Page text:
Growing into the Role of Rabbi

In reflecting on this summer, I came upon Sanhedrin 5a, where the rabbis question the authority of a person’s judgment. The gemara mentions a situation where Mar Zutra made a bad verdict on a case where he might not have had proper authority. His poor judgment could have resulted in one party being unjustly damaged. He appears before Rabbi Joseph, who claims that if both parties accepted you as a judge, there is no need to make restitutions for the damaged party and the judgment is valid.

When I first took the position of Education Director at Goldman Union Camp Institute (GUCI), I saw it as practice for my rabbinate. By the end of camp, I realized that it was not practice. It was real. Although I am not yet a rabbi, a lot of my job focused on things that I would be doing as a rabbi: lesson planning, teaching, services, etc. This clicked for me when Rabbi Brett Krichiver from Indianapolis Hebrew Congregation referred to me as Rabbi Joseph in front of one of the units during a lesson wrap-up. This was the first time that a clergy member has referred to me as a rabbi. I approached him after the lesson and wanted to clarify why he had chosen to refer to me by that title. He told me that because this was a part of my rabbinic training, he wanted me to be at the same level as the faculty while teaching at camp. It felt weird for me to hear this answer, as I felt uncomfortable being called rabbi as a student working with ordained rabbis.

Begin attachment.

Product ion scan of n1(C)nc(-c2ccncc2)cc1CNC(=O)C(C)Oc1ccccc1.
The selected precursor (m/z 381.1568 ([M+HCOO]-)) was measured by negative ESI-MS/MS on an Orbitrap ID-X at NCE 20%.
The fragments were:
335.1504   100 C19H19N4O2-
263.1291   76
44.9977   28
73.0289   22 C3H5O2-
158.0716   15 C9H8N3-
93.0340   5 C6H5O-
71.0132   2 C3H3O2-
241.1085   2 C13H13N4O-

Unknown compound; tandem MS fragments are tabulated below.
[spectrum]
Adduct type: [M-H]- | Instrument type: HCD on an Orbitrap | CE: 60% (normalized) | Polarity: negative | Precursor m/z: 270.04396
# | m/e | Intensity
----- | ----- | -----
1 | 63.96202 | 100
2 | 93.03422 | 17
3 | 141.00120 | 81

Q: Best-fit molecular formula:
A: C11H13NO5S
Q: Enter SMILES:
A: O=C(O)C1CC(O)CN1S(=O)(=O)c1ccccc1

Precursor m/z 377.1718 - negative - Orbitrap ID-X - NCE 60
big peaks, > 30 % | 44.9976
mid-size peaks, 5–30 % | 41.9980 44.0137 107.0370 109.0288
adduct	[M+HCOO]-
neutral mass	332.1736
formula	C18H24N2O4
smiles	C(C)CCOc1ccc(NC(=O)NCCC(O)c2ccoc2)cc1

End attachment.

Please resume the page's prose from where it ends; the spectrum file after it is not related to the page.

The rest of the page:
Rabbi Krichiver’s answer helped me to realize that every interaction at camp is a part of my rabbinic training. Being a rabbi means not only imparting Jewish knowledge but also interacting with others. Rabbi Krichiver’s action in calling me a rabbi was a valid act, when I look at it in the context of Sanhedrin 5a. Although I have not received smicha from HUC, he treated me as a colleague in the field and supported my authority to run the education programming.

From that point on, I practiced reflecting personally on every interaction with staff regarding the educational programming at GUCI. I went out of my way to be supportive of and present for staff when planning their programs. Especially during the second session, I improved my scheduling with groups so that I could meet with them multiple times before their lesson date in order to see their progress and guide them toward better outcomes. The result of being more diligent in these interactions was what I see as an increase in the quality of the lesson plans produced. It was not just my guidance and edits that made them better. I believe that the source of this increase in quality of the programs I was overseeing was the fact that the staff saw my interest in helping them and began to enjoy the planning process more. I found lots of opportunities to bond with staff through these meetings, and I believe that these bonds of friendship I created made it easier to guide and manage these programs.

Joseph Rosen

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